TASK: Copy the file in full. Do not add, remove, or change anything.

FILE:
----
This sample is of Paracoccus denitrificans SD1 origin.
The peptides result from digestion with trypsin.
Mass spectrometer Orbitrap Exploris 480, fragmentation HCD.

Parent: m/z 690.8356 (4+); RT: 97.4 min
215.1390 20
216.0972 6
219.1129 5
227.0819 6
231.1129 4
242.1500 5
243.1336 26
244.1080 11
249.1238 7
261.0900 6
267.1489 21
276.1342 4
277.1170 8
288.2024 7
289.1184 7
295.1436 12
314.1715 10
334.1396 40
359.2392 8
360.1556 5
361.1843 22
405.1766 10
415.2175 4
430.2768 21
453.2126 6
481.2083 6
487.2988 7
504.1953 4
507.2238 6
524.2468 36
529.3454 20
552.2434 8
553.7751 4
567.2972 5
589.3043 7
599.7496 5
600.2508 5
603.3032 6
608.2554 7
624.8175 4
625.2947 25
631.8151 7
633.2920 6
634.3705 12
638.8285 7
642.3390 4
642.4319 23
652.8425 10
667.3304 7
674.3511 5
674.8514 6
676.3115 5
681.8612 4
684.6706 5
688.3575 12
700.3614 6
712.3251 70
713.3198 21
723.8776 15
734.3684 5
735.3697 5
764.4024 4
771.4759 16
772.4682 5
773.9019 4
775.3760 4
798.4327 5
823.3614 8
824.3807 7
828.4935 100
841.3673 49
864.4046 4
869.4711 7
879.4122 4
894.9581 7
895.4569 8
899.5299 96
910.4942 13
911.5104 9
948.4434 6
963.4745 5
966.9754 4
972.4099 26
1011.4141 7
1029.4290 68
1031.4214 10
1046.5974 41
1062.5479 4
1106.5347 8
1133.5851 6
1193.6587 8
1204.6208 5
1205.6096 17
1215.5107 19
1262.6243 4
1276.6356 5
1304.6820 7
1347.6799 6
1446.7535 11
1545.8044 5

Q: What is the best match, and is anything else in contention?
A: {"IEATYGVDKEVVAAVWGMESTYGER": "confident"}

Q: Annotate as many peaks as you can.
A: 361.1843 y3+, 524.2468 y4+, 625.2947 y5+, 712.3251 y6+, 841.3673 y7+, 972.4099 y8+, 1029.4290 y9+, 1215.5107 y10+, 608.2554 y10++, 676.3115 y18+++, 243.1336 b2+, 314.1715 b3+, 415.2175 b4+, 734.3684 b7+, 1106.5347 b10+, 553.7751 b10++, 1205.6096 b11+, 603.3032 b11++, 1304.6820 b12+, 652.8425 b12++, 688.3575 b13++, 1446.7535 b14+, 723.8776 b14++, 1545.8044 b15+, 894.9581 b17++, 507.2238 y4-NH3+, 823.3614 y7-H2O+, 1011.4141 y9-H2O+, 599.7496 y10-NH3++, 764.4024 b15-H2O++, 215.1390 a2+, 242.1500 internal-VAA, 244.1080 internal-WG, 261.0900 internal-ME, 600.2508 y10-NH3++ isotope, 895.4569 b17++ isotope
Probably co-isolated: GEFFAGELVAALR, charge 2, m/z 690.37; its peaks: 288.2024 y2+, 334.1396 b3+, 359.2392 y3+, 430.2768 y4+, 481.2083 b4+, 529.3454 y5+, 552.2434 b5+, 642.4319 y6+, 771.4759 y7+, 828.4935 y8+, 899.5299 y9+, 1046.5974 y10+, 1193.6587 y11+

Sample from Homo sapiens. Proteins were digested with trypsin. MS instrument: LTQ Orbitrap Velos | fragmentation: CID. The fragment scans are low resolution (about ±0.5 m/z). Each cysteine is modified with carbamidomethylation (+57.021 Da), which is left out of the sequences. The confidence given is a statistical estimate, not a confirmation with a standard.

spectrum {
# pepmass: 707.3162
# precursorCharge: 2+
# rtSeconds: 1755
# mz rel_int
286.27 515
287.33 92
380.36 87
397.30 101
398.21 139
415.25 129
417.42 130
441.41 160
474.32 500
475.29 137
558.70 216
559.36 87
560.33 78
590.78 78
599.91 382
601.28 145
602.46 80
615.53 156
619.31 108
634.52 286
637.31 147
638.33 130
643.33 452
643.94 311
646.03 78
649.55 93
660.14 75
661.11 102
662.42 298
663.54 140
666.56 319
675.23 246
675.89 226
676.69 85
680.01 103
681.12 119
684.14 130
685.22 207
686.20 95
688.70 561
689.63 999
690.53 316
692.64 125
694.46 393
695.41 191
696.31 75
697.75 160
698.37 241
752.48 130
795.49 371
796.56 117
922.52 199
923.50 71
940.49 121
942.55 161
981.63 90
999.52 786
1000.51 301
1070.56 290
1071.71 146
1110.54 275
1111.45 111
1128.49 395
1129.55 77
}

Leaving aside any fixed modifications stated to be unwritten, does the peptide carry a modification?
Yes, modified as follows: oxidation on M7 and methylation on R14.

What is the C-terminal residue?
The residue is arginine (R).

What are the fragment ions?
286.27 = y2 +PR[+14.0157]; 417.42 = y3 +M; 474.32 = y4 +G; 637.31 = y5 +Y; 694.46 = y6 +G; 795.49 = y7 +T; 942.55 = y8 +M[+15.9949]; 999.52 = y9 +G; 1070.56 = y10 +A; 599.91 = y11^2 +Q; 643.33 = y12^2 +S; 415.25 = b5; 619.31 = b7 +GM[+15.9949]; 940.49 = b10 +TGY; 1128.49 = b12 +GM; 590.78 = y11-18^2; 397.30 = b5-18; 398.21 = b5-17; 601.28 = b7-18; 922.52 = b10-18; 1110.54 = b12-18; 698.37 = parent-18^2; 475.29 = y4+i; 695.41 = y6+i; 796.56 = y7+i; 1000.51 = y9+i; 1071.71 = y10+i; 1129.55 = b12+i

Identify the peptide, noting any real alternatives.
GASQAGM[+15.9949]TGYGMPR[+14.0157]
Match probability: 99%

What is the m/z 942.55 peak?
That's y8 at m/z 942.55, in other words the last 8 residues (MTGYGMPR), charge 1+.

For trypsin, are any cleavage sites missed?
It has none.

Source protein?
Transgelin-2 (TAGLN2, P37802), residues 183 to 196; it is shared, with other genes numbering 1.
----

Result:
This sample is of Paracoccus denitrificans SD1 origin.
The peptides result from digestion with trypsin.
Mass spectrometer Orbitrap Exploris 480, fragmentation HCD.

Parent: m/z 690.8356 (4+); RT: 97.4 min
215.1390 20
216.0972 6
219.1129 5
227.0819 6
231.1129 4
242.1500 5
243.1336 26
244.1080 11
249.1238 7
261.0900 6
267.1489 21
276.1342 4
277.1170 8
288.2024 7
289.1184 7
295.1436 12
314.1715 10
334.1396 40
359.2392 8
360.1556 5
361.1843 22
405.1766 10
415.2175 4
430.2768 21
453.2126 6
481.2083 6
487.2988 7
504.1953 4
507.2238 6
524.2468 36
529.3454 20
552.2434 8
553.7751 4
567.2972 5
589.3043 7
599.7496 5
600.2508 5
603.3032 6
608.2554 7
624.8175 4
625.2947 25
631.8151 7
633.2920 6
634.3705 12
638.8285 7
642.3390 4
642.4319 23
652.8425 10
667.3304 7
674.3511 5
674.8514 6
676.3115 5
681.8612 4
684.6706 5
688.3575 12
700.3614 6
712.3251 70
713.3198 21
723.8776 15
734.3684 5
735.3697 5
764.4024 4
771.4759 16
772.4682 5
773.9019 4
775.3760 4
798.4327 5
823.3614 8
824.3807 7
828.4935 100
841.3673 49
864.4046 4
869.4711 7
879.4122 4
894.9581 7
895.4569 8
899.5299 96
910.4942 13
911.5104 9
948.4434 6
963.4745 5
966.9754 4
972.4099 26
1011.4141 7
1029.4290 68
1031.4214 10
1046.5974 41
1062.5479 4
1106.5347 8
1133.5851 6
1193.6587 8
1204.6208 5
1205.6096 17
1215.5107 19
1262.6243 4
1276.6356 5
1304.6820 7
1347.6799 6
1446.7535 11
1545.8044 5

Q: What is the best match, and is anything else in contention?
A: {"IEATYGVDKEVVAAVWGMESTYGER": "confident"}

Q: Annotate as many peaks as you can.
A: 361.1843 y3+, 524.2468 y4+, 625.2947 y5+, 712.3251 y6+, 841.3673 y7+, 972.4099 y8+, 1029.4290 y9+, 1215.5107 y10+, 608.2554 y10++, 676.3115 y18+++, 243.1336 b2+, 314.1715 b3+, 415.2175 b4+, 734.3684 b7+, 1106.5347 b10+, 553.7751 b10++, 1205.6096 b11+, 603.3032 b11++, 1304.6820 b12+, 652.8425 b12++, 688.3575 b13++, 1446.7535 b14+, 723.8776 b14++, 1545.8044 b15+, 894.9581 b17++, 507.2238 y4-NH3+, 823.3614 y7-H2O+, 1011.4141 y9-H2O+, 599.7496 y10-NH3++, 764.4024 b15-H2O++, 215.1390 a2+, 242.1500 internal-VAA, 244.1080 internal-WG, 261.0900 internal-ME, 600.2508 y10-NH3++ isotope, 895.4569 b17++ isotope
Probably co-isolated: GEFFAGELVAALR, charge 2, m/z 690.37; its peaks: 288.2024 y2+, 334.1396 b3+, 359.2392 y3+, 430.2768 y4+, 481.2083 b4+, 529.3454 y5+, 552.2434 b5+, 642.4319 y6+, 771.4759 y7+, 828.4935 y8+, 899.5299 y9+, 1046.5974 y10+, 1193.6587 y11+

Sample from Homo sapiens. Proteins were digested with trypsin. MS instrument: LTQ Orbitrap Velos | fragmentation: CID. The fragment scans are low resolution (about ±0.5 m/z). Each cysteine is modified with carbamidomethylation (+57.021 Da), which is left out of the sequences. The confidence given is a statistical estimate, not a confirmation with a standard.

spectrum {
# pepmass: 707.3162
# precursorCharge: 2+
# rtSeconds: 1755
# mz rel_int
286.27 515
287.33 92
380.36 87
397.30 101
398.21 139
415.25 129
417.42 130
441.41 160
474.32 500
475.29 137
558.70 216
559.36 87
560.33 78
590.78 78
599.91 382
601.28 145
602.46 80
615.53 156
619.31 108
634.52 286
637.31 147
638.33 130
643.33 452
643.94 311
646.03 78
649.55 93
660.14 75
661.11 102
662.42 298
663.54 140
666.56 319
675.23 246
675.89 226
676.69 85
680.01 103
681.12 119
684.14 130
685.22 207
686.20 95
688.70 561
689.63 999
690.53 316
692.64 125
694.46 393
695.41 191
696.31 75
697.75 160
698.37 241
752.48 130
795.49 371
796.56 117
922.52 199
923.50 71
940.49 121
942.55 161
981.63 90
999.52 786
1000.51 301
1070.56 290
1071.71 146
1110.54 275
1111.45 111
1128.49 395
1129.55 77
}

Leaving aside any fixed modifications stated to be unwritten, does the peptide carry a modification?
Yes, modified as follows: oxidation on M7 and methylation on R14.

What is the C-terminal residue?
The residue is arginine (R).

What are the fragment ions?
286.27 = y2 +PR[+14.0157]; 417.42 = y3 +M; 474.32 = y4 +G; 637.31 = y5 +Y; 694.46 = y6 +G; 795.49 = y7 +T; 942.55 = y8 +M[+15.9949]; 999.52 = y9 +G; 1070.56 = y10 +A; 599.91 = y11^2 +Q; 643.33 = y12^2 +S; 415.25 = b5; 619.31 = b7 +GM[+15.9949]; 940.49 = b10 +TGY; 1128.49 = b12 +GM; 590.78 = y11-18^2; 397.30 = b5-18; 398.21 = b5-17; 601.28 = b7-18; 922.52 = b10-18; 1110.54 = b12-18; 698.37 = parent-18^2; 475.29 = y4+i; 695.41 = y6+i; 796.56 = y7+i; 1000.51 = y9+i; 1071.71 = y10+i; 1129.55 = b12+i

Identify the peptide, noting any real alternatives.
GASQAGM[+15.9949]TGYGMPR[+14.0157]
Match probability: 99%

What is the m/z 942.55 peak?
That's y8 at m/z 942.55, in other words the last 8 residues (MTGYGMPR), charge 1+.

For trypsin, are any cleavage sites missed?
It has none.

Source protein?
Transgelin-2 (TAGLN2, P37802), residues 183 to 196; it is shared, with other genes numbering 1.